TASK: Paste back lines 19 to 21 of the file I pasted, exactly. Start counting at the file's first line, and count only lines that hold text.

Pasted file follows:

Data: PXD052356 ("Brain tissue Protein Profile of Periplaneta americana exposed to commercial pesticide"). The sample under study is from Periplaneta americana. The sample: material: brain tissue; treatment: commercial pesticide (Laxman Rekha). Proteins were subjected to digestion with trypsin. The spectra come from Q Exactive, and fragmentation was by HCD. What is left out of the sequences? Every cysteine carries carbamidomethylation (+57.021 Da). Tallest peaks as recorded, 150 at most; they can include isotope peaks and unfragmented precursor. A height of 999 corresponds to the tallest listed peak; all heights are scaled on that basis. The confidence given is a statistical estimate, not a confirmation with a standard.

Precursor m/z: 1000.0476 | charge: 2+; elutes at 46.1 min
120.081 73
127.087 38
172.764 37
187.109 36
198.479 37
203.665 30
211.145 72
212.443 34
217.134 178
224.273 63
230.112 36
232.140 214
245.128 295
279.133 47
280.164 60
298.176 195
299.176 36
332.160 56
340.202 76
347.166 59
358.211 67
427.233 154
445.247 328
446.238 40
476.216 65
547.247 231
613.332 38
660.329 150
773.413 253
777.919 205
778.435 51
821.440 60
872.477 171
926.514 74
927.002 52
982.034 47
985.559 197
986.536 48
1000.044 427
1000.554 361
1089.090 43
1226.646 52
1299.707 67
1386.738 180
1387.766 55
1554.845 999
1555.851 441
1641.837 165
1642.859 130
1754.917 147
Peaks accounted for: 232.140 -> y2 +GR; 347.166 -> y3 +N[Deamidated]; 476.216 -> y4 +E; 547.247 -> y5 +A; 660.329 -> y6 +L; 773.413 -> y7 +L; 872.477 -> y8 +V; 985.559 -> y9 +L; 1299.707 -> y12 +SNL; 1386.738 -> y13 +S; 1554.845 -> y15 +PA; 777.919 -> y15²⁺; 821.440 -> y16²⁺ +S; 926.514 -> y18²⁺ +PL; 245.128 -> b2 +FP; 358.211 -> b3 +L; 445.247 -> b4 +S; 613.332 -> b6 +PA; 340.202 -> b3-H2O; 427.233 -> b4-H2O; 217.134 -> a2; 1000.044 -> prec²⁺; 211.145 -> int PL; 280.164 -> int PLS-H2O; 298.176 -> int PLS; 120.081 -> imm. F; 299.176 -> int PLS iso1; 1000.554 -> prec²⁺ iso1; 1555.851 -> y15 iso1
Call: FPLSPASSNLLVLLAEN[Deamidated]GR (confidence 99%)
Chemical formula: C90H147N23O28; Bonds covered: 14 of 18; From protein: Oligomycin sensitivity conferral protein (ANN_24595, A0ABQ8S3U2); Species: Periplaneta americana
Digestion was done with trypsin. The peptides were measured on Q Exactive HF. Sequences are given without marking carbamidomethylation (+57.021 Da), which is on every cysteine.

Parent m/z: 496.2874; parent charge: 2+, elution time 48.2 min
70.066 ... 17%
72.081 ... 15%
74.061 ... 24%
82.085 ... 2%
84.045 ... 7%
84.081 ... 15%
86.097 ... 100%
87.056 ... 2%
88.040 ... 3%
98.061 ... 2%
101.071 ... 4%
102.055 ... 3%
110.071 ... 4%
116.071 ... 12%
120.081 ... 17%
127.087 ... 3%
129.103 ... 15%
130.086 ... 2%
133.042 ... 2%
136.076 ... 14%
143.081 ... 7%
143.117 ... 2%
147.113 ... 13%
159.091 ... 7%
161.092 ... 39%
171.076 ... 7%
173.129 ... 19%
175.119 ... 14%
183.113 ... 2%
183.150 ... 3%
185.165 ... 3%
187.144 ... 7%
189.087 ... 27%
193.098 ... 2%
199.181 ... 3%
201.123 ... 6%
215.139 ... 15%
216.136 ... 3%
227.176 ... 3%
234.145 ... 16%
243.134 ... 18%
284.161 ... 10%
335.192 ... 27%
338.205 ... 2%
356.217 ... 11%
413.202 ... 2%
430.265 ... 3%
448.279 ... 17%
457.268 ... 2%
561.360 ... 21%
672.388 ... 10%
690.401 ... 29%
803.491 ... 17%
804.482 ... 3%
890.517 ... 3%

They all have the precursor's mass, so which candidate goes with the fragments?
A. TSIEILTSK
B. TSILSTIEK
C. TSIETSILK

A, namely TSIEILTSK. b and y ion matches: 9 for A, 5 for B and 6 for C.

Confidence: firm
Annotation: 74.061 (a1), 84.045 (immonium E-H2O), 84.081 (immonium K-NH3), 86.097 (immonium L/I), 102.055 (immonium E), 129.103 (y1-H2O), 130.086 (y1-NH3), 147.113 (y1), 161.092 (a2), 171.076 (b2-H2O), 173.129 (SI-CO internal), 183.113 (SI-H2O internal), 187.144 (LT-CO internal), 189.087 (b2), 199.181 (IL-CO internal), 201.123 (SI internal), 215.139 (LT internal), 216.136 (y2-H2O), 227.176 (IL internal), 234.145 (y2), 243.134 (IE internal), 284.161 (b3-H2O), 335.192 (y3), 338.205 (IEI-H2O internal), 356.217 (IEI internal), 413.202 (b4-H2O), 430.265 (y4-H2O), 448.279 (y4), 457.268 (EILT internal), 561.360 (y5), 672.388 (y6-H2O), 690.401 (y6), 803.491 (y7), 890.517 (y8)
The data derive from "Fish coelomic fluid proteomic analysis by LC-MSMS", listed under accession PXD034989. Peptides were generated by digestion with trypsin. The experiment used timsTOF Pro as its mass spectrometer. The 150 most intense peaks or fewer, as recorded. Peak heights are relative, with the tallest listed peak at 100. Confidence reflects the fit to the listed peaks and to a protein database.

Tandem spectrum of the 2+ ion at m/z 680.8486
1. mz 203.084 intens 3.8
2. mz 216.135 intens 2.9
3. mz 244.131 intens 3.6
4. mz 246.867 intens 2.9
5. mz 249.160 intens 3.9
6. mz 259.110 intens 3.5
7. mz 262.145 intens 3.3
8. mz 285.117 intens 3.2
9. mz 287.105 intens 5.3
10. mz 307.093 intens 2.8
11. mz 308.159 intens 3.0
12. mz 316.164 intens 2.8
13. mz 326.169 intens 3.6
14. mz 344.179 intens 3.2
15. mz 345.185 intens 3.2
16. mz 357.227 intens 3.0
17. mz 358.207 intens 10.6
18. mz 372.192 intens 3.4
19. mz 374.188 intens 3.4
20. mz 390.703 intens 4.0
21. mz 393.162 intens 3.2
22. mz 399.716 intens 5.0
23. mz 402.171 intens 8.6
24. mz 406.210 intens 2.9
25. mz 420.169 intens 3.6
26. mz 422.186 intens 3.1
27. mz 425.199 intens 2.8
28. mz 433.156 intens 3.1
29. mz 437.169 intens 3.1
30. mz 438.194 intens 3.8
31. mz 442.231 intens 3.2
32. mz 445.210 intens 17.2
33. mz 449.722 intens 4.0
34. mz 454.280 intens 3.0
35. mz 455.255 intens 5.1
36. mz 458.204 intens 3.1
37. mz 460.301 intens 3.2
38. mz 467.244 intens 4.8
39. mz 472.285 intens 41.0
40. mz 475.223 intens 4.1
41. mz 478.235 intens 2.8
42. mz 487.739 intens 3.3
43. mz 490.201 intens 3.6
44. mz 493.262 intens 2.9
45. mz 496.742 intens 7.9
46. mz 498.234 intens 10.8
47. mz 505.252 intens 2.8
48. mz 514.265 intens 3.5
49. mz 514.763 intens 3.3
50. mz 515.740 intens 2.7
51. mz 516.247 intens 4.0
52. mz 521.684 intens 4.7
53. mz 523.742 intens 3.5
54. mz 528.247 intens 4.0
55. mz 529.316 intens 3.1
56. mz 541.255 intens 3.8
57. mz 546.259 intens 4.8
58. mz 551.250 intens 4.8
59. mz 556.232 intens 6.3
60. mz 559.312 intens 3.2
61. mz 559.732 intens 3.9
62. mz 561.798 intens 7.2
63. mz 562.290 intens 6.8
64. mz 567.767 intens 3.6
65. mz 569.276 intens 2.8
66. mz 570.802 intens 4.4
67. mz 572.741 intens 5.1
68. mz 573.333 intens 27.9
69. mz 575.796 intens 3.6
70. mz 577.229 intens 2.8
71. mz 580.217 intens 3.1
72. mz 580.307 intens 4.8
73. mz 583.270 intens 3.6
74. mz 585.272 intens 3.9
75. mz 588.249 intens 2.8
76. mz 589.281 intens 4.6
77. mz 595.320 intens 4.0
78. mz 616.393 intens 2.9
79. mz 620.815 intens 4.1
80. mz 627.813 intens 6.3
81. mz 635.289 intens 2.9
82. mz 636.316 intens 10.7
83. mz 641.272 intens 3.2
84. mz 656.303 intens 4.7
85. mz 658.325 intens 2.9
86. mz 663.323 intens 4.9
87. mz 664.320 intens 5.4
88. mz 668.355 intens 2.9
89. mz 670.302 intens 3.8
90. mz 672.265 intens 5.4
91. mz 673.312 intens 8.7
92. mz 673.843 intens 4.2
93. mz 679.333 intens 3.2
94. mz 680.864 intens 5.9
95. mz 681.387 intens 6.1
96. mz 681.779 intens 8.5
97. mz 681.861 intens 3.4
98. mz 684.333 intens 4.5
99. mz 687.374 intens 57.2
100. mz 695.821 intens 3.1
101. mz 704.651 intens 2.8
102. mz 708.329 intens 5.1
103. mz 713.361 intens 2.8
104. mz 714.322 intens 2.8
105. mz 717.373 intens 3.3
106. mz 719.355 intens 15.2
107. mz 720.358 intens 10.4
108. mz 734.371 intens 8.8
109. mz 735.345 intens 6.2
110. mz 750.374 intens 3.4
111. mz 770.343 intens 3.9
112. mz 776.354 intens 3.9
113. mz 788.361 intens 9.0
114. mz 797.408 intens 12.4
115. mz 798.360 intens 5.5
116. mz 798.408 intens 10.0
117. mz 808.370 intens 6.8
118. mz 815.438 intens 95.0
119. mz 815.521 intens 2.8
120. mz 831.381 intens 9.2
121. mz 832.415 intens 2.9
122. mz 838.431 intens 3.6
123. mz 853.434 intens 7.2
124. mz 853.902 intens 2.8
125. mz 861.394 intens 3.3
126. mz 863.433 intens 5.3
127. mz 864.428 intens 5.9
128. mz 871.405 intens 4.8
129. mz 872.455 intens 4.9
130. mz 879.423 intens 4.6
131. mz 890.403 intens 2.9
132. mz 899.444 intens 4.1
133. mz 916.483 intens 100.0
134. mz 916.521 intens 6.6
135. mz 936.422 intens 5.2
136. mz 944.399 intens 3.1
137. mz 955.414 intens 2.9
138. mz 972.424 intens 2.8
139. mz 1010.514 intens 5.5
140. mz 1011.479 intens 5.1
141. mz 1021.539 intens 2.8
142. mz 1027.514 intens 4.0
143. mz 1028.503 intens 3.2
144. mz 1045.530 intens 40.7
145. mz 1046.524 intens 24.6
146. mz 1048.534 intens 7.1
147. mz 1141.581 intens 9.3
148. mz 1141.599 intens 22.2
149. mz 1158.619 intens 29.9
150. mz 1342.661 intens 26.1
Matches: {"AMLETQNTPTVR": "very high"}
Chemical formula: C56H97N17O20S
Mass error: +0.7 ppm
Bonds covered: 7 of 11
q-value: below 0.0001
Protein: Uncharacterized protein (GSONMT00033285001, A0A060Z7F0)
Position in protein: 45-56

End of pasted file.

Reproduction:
299.176 36
332.160 56
340.202 76